I don’t know about you, but I LOVE those articles about the everyday things most people are doing wrong. Like, “Oh, peeling a banana? Pretty sure at 33 I’ve got that one figured out.” Wrong!
So, when I recently saw an article about how most people are using ceiling fans wrong, I knew I had to check it out!
Since we are right in the middle of cooling season (and what feels to be one of the 9 circles of hell) I thought this would be a great time to set the record straight on some important ceiling fan facts. Here’s the deal…
Ceiling Fans Heat Your Room
Crazy, right? So while fans are capable of cooling people, they actually make the room warmer. This is because the motor in the fan creates heat, which warms the air that is then blown down into the room.
The cooling effect you feel when lounging underneath a fan is due to air movement across your skin, not a reduction in air temperature. This means that unless you can feel the wind from a fan, it is doing absolutely nothing to make you cooler.
IMPORTANT: If you are fan-sleeper married to a fan-hater, as I am, feel free to use this fact to convince your lovey that a blanket will eliminate most of the cooling effect from the “torture device” hanging above your heads.
Your Ceiling Fan Might Not Reduce Energy Usage
It may seem obvious, but ceiling fans use electricity (energy). If you want to reduce household energy usage, you must combine your ceiling fan with a reduction in AC temperature.
According to Dr. Allison Bailes, there are 3 ways to do this:
- “Turning off the air conditioner when ceiling fans will suffice
- Setting the thermostat to a higher temperature by using ceiling fans to keep cool
- Turning off ceiling fans in unoccupied rooms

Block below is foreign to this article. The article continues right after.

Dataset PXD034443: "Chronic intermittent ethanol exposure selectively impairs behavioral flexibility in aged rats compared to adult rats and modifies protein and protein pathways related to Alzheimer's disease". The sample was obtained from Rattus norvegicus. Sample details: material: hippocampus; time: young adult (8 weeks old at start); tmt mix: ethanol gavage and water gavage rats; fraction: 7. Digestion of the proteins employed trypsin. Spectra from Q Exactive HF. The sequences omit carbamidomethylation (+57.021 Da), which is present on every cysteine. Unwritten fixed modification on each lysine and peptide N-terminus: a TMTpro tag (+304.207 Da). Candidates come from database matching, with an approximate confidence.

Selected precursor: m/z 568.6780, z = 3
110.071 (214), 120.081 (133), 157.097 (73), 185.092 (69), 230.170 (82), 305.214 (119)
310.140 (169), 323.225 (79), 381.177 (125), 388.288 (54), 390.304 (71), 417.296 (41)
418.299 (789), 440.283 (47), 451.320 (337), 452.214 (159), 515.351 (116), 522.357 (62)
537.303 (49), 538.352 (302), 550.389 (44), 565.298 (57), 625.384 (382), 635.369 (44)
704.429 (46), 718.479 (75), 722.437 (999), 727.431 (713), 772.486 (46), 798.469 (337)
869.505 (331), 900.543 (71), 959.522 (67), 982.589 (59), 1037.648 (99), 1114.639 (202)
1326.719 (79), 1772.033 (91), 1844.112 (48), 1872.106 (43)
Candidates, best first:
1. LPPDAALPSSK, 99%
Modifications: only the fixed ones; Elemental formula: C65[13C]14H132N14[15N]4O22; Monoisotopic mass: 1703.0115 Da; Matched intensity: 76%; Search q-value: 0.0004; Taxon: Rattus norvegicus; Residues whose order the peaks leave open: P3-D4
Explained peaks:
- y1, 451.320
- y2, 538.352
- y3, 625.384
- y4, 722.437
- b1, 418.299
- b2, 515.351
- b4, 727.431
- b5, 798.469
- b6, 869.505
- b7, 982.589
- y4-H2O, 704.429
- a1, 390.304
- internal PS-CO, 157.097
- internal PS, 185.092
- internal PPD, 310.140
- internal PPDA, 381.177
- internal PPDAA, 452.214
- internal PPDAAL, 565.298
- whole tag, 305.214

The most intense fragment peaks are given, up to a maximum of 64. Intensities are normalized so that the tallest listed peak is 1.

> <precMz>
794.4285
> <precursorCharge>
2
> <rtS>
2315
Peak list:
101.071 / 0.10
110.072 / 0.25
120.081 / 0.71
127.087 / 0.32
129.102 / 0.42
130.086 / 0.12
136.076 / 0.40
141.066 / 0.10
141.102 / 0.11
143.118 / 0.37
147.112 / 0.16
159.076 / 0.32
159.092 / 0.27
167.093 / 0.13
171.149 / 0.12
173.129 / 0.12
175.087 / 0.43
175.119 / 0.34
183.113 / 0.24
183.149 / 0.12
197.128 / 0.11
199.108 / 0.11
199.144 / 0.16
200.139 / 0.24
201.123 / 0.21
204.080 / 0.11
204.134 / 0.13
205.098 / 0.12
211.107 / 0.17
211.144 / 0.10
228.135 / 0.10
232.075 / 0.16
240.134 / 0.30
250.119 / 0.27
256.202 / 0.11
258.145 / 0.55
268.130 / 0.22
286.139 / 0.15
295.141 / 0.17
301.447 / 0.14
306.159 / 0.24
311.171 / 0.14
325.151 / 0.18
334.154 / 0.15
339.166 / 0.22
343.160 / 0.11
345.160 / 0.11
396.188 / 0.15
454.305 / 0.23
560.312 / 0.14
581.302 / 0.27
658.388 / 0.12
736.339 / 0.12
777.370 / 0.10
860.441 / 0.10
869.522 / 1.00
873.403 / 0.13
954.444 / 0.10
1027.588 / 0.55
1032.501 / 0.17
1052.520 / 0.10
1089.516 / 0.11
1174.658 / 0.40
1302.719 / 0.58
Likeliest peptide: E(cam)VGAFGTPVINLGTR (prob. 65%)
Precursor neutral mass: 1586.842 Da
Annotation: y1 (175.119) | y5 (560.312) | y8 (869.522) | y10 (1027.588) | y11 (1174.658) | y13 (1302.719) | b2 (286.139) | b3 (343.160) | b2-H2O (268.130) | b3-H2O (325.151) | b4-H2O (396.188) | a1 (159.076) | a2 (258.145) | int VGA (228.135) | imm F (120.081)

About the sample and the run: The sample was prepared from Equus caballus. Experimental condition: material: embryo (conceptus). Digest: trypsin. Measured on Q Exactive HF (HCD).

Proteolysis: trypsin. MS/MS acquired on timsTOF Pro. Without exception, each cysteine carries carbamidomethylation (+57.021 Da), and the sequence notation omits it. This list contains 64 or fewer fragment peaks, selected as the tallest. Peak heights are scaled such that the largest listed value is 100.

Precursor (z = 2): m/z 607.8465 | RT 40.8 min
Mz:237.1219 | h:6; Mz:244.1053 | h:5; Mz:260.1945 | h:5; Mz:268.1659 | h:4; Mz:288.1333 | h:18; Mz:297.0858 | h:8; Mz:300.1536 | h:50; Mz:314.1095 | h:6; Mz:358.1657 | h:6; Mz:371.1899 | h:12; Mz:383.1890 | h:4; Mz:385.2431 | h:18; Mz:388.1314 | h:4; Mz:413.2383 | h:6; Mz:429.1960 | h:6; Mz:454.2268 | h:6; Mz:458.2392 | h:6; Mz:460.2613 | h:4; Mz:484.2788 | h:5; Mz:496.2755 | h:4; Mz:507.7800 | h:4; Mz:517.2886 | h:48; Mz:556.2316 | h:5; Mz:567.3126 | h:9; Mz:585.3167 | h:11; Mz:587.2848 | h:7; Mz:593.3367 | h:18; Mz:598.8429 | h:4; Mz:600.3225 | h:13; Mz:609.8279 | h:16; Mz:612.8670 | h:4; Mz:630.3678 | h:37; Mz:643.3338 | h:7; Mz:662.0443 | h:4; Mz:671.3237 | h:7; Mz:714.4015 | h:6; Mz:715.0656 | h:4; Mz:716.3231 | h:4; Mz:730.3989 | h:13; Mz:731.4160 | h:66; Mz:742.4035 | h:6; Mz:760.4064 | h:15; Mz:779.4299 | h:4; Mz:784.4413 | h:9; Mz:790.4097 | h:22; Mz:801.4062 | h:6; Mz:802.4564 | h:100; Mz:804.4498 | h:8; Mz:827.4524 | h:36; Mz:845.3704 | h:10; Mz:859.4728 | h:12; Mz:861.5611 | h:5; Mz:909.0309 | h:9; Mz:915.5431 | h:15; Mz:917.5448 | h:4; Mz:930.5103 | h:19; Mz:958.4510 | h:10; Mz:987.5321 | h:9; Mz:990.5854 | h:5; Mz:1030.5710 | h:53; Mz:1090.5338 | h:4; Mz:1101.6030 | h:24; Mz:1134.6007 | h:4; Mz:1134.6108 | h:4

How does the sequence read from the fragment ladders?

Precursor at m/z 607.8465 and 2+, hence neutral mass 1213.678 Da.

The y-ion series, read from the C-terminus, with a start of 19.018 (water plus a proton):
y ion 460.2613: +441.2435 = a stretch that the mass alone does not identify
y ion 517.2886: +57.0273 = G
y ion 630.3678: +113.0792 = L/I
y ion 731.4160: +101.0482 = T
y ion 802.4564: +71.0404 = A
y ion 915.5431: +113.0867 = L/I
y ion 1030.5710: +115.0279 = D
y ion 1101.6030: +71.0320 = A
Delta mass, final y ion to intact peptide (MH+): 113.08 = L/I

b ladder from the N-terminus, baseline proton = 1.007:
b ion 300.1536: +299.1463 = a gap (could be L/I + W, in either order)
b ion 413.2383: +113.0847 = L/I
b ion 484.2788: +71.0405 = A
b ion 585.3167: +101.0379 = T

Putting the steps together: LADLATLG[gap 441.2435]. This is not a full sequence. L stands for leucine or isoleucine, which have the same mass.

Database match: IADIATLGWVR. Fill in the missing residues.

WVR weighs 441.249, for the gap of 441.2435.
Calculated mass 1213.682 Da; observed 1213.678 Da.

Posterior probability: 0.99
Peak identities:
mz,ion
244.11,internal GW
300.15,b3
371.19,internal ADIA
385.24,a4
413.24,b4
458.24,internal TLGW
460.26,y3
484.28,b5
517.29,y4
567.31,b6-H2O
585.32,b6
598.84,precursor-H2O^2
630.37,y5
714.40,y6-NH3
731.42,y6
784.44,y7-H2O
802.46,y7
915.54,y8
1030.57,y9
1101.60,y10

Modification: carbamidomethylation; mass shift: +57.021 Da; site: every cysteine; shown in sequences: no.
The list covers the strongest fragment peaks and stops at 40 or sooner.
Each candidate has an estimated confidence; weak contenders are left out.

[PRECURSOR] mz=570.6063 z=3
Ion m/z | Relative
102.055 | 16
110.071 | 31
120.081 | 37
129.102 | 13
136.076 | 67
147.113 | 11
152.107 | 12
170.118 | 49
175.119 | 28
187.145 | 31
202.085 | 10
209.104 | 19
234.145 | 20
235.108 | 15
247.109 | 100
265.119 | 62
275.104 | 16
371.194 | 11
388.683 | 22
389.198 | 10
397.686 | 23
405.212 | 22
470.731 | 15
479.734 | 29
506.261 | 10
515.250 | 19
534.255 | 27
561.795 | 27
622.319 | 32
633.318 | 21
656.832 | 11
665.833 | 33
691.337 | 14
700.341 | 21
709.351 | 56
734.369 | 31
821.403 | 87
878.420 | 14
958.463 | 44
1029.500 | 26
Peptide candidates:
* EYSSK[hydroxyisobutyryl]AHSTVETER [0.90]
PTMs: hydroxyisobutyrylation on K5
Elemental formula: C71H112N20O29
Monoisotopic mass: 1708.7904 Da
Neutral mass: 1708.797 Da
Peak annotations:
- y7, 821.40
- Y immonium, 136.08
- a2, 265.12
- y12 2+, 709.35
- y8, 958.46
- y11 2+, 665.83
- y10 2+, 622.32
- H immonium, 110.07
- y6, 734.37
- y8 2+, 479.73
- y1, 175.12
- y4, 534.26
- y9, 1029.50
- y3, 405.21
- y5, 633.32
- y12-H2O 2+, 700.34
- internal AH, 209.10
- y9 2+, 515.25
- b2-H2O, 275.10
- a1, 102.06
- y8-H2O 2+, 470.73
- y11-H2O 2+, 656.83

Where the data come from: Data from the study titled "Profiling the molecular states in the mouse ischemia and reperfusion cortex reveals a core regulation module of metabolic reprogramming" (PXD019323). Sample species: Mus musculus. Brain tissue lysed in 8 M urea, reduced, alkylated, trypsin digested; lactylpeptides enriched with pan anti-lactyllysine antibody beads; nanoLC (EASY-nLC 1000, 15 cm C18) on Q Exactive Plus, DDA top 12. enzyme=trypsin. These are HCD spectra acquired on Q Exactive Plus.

If you do all those things, the most optimistic projections show that you might cut your air conditioning bill by 15%. Then you add back in the energy that you’re using for the ceiling fans, and you start to see how difficult it is to save energy this way.”
Ceiling Fans Can Reduce Efficacy of Smoke Detectors
While fans do not seem to totally prevent smoke detectors from working, they do delay detection time by 34 seconds, on average. Because fans work by moving air, it is no surprise that they can inhibit the efficacy of smoke detectors.
According to father-daughter researchers, Dan and Elyse Gottuk, the best practice for fan placement is at least 3 feet from the nearest smoke detector.
There is No Evidence That Running Your Fan In The Winter Saves Energy
Many newer fan models have settings for running the fan in regular (summer) mode (breeze blows downward) and in reverse (winter) mode (breeze blows toward the ceiling).
The idea is simple. An upward facing breeze will force warm air (which rises, if you’ll remember from 5th grade science) down into the room, reducing the need for mechanical heating.
The problem is that no one has ever been able to prove it.
How to Use a Fan the Right Way
- Only use fans when people are in the room, and then on the lowest comfortable speed
- The bigger the fan blades, the greater the area of air flow (and, thus, people-cooling effect); When purchasing a fan, buy the largest blades that will fit in your space
- Tip of fan blades should be no closer than 36″ to nearest smoke detector
- Don’t use fans in the winter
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